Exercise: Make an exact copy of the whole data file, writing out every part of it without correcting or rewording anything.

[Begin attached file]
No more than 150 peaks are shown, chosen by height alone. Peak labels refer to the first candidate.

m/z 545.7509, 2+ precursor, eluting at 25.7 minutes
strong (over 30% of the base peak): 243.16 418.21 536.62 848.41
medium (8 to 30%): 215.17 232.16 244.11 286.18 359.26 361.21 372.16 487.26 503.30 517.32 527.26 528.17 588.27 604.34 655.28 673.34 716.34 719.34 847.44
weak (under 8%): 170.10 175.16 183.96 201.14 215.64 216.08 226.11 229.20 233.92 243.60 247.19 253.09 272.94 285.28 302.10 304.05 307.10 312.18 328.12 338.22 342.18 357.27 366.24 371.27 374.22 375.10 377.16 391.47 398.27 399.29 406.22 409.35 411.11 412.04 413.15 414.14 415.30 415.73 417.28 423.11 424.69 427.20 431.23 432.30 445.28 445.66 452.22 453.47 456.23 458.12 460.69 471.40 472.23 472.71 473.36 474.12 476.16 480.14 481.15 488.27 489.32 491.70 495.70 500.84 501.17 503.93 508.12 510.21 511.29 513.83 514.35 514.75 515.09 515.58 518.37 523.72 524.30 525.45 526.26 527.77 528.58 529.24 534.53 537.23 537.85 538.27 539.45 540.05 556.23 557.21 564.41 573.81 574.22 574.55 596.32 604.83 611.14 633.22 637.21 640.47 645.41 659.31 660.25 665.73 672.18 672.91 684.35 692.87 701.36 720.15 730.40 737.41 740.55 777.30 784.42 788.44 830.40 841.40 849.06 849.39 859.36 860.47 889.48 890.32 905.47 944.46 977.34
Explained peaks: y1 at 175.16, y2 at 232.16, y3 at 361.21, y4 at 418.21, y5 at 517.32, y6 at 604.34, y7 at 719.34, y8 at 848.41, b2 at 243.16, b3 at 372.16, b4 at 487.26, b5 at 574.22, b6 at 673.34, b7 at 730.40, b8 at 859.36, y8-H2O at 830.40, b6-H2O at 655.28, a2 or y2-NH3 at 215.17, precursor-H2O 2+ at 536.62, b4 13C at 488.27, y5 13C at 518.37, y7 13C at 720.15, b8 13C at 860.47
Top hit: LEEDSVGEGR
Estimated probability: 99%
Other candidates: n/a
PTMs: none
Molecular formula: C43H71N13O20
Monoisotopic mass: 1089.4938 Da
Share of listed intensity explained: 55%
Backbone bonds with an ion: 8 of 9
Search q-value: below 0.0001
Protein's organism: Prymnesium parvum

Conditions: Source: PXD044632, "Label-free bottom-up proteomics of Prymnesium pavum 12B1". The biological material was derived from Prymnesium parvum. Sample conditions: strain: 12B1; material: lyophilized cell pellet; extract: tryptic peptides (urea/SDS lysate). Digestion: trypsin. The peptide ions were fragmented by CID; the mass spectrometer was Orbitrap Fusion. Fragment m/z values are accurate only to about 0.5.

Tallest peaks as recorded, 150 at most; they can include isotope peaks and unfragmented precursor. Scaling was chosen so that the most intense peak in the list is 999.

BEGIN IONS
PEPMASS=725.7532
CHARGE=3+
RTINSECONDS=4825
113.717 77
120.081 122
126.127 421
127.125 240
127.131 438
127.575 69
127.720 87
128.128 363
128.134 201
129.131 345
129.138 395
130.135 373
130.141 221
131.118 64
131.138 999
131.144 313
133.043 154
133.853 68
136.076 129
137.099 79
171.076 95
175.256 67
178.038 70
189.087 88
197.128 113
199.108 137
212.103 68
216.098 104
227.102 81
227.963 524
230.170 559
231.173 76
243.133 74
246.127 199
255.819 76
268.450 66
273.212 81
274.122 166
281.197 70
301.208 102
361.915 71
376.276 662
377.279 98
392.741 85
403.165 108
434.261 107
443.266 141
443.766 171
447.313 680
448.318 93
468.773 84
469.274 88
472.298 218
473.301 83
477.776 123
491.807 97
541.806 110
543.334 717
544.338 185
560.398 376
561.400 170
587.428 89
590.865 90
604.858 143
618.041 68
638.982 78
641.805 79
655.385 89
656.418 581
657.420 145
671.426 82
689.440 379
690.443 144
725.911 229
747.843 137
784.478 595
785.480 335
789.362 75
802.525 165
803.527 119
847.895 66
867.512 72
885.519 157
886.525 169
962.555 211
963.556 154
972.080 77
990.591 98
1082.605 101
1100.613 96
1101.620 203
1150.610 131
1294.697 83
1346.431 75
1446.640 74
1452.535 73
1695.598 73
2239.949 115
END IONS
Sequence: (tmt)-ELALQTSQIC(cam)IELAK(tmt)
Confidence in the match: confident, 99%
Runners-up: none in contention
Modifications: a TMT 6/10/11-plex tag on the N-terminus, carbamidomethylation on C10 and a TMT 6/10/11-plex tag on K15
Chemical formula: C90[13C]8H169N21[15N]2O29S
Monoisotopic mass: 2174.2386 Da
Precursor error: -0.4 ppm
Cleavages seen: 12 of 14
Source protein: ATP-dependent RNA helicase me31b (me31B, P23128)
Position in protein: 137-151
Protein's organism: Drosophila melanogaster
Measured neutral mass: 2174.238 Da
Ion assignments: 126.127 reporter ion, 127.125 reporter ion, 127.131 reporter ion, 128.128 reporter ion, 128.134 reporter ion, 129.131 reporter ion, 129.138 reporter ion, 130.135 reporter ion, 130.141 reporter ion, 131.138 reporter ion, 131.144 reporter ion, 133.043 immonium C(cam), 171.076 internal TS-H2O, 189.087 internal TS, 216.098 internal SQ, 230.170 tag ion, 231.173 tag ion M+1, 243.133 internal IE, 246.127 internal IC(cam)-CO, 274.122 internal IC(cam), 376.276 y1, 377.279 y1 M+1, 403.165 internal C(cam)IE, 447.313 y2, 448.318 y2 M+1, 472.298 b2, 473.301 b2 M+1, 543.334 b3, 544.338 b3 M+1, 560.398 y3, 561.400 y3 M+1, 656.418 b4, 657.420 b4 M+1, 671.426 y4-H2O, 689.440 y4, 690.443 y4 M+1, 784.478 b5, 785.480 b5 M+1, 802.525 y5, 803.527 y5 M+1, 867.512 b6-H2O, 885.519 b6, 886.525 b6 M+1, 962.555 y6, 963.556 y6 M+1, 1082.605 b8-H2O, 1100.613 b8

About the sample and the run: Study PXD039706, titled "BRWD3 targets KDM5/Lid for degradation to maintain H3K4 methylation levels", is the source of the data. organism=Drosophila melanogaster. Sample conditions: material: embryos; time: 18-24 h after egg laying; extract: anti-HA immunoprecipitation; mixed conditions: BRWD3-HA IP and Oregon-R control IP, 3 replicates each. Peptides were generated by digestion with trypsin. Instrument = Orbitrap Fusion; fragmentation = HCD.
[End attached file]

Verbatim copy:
No more than 150 peaks are shown, chosen by height alone. Peak labels refer to the first candidate.

m/z 545.7509, 2+ precursor, eluting at 25.7 minutes
strong (over 30% of the base peak): 243.16 418.21 536.62 848.41
medium (8 to 30%): 215.17 232.16 244.11 286.18 359.26 361.21 372.16 487.26 503.30 517.32 527.26 528.17 588.27 604.34 655.28 673.34 716.34 719.34 847.44
weak (under 8%): 170.10 175.16 183.96 201.14 215.64 216.08 226.11 229.20 233.92 243.60 247.19 253.09 272.94 285.28 302.10 304.05 307.10 312.18 328.12 338.22 342.18 357.27 366.24 371.27 374.22 375.10 377.16 391.47 398.27 399.29 406.22 409.35 411.11 412.04 413.15 414.14 415.30 415.73 417.28 423.11 424.69 427.20 431.23 432.30 445.28 445.66 452.22 453.47 456.23 458.12 460.69 471.40 472.23 472.71 473.36 474.12 476.16 480.14 481.15 488.27 489.32 491.70 495.70 500.84 501.17 503.93 508.12 510.21 511.29 513.83 514.35 514.75 515.09 515.58 518.37 523.72 524.30 525.45 526.26 527.77 528.58 529.24 534.53 537.23 537.85 538.27 539.45 540.05 556.23 557.21 564.41 573.81 574.22 574.55 596.32 604.83 611.14 633.22 637.21 640.47 645.41 659.31 660.25 665.73 672.18 672.91 684.35 692.87 701.36 720.15 730.40 737.41 740.55 777.30 784.42 788.44 830.40 841.40 849.06 849.39 859.36 860.47 889.48 890.32 905.47 944.46 977.34
Explained peaks: y1 at 175.16, y2 at 232.16, y3 at 361.21, y4 at 418.21, y5 at 517.32, y6 at 604.34, y7 at 719.34, y8 at 848.41, b2 at 243.16, b3 at 372.16, b4 at 487.26, b5 at 574.22, b6 at 673.34, b7 at 730.40, b8 at 859.36, y8-H2O at 830.40, b6-H2O at 655.28, a2 or y2-NH3 at 215.17, precursor-H2O 2+ at 536.62, b4 13C at 488.27, y5 13C at 518.37, y7 13C at 720.15, b8 13C at 860.47
Top hit: LEEDSVGEGR
Estimated probability: 99%
Other candidates: n/a
PTMs: none
Molecular formula: C43H71N13O20
Monoisotopic mass: 1089.4938 Da
Share of listed intensity explained: 55%
Backbone bonds with an ion: 8 of 9
Search q-value: below 0.0001
Protein's organism: Prymnesium parvum

Conditions: Source: PXD044632, "Label-free bottom-up proteomics of Prymnesium pavum 12B1". The biological material was derived from Prymnesium parvum. Sample conditions: strain: 12B1; material: lyophilized cell pellet; extract: tryptic peptides (urea/SDS lysate). Digestion: trypsin. The peptide ions were fragmented by CID; the mass spectrometer was Orbitrap Fusion. Fragment m/z values are accurate only to about 0.5.

Tallest peaks as recorded, 150 at most; they can include isotope peaks and unfragmented precursor. Scaling was chosen so that the most intense peak in the list is 999.

BEGIN IONS
PEPMASS=725.7532
CHARGE=3+
RTINSECONDS=4825
113.717 77
120.081 122
126.127 421
127.125 240
127.131 438
127.575 69
127.720 87
128.128 363
128.134 201
129.131 345
129.138 395
130.135 373
130.141 221
131.118 64
131.138 999
131.144 313
133.043 154
133.853 68
136.076 129
137.099 79
171.076 95
175.256 67
178.038 70
189.087 88
197.128 113
199.108 137
212.103 68
216.098 104
227.102 81
227.963 524
230.170 559
231.173 76
243.133 74
246.127 199
255.819 76
268.450 66
273.212 81
274.122 166
281.197 70
301.208 102
361.915 71
376.276 662
377.279 98
392.741 85
403.165 108
434.261 107
443.266 141
443.766 171
447.313 680
448.318 93
468.773 84
469.274 88
472.298 218
473.301 83
477.776 123
491.807 97
541.806 110
543.334 717
544.338 185
560.398 376
561.400 170
587.428 89
590.865 90
604.858 143
618.041 68
638.982 78
641.805 79
655.385 89
656.418 581
657.420 145
671.426 82
689.440 379
690.443 144
725.911 229
747.843 137
784.478 595
785.480 335
789.362 75
802.525 165
803.527 119
847.895 66
867.512 72
885.519 157
886.525 169
962.555 211
963.556 154
972.080 77
990.591 98
1082.605 101
1100.613 96
1101.620 203
1150.610 131
1294.697 83
1346.431 75
1446.640 74
1452.535 73
1695.598 73
2239.949 115
END IONS
Sequence: (tmt)-ELALQTSQIC(cam)IELAK(tmt)
Confidence in the match: confident, 99%
Runners-up: none in contention
Modifications: a TMT 6/10/11-plex tag on the N-terminus, carbamidomethylation on C10 and a TMT 6/10/11-plex tag on K15
Chemical formula: C90[13C]8H169N21[15N]2O29S
Monoisotopic mass: 2174.2386 Da
Precursor error: -0.4 ppm
Cleavages seen: 12 of 14
Source protein: ATP-dependent RNA helicase me31b (me31B, P23128)
Position in protein: 137-151
Protein's organism: Drosophila melanogaster
Measured neutral mass: 2174.238 Da
Ion assignments: 126.127 reporter ion, 127.125 reporter ion, 127.131 reporter ion, 128.128 reporter ion, 128.134 reporter ion, 129.131 reporter ion, 129.138 reporter ion, 130.135 reporter ion, 130.141 reporter ion, 131.138 reporter ion, 131.144 reporter ion, 133.043 immonium C(cam), 171.076 internal TS-H2O, 189.087 internal TS, 216.098 internal SQ, 230.170 tag ion, 231.173 tag ion M+1, 243.133 internal IE, 246.127 internal IC(cam)-CO, 274.122 internal IC(cam), 376.276 y1, 377.279 y1 M+1, 403.165 internal C(cam)IE, 447.313 y2, 448.318 y2 M+1, 472.298 b2, 473.301 b2 M+1, 543.334 b3, 544.338 b3 M+1, 560.398 y3, 561.400 y3 M+1, 656.418 b4, 657.420 b4 M+1, 671.426 y4-H2O, 689.440 y4, 690.443 y4 M+1, 784.478 b5, 785.480 b5 M+1, 802.525 y5, 803.527 y5 M+1, 867.512 b6-H2O, 885.519 b6, 886.525 b6 M+1, 962.555 y6, 963.556 y6 M+1, 1082.605 b8-H2O, 1100.613 b8

About the sample and the run: Study PXD039706, titled "BRWD3 targets KDM5/Lid for degradation to maintain H3K4 methylation levels", is the source of the data. organism=Drosophila melanogaster. Sample conditions: material: embryos; time: 18-24 h after egg laying; extract: anti-HA immunoprecipitation; mixed conditions: BRWD3-HA IP and Oregon-R control IP, 3 replicates each. Peptides were generated by digestion with trypsin. Instrument = Orbitrap Fusion; fragmentation = HCD.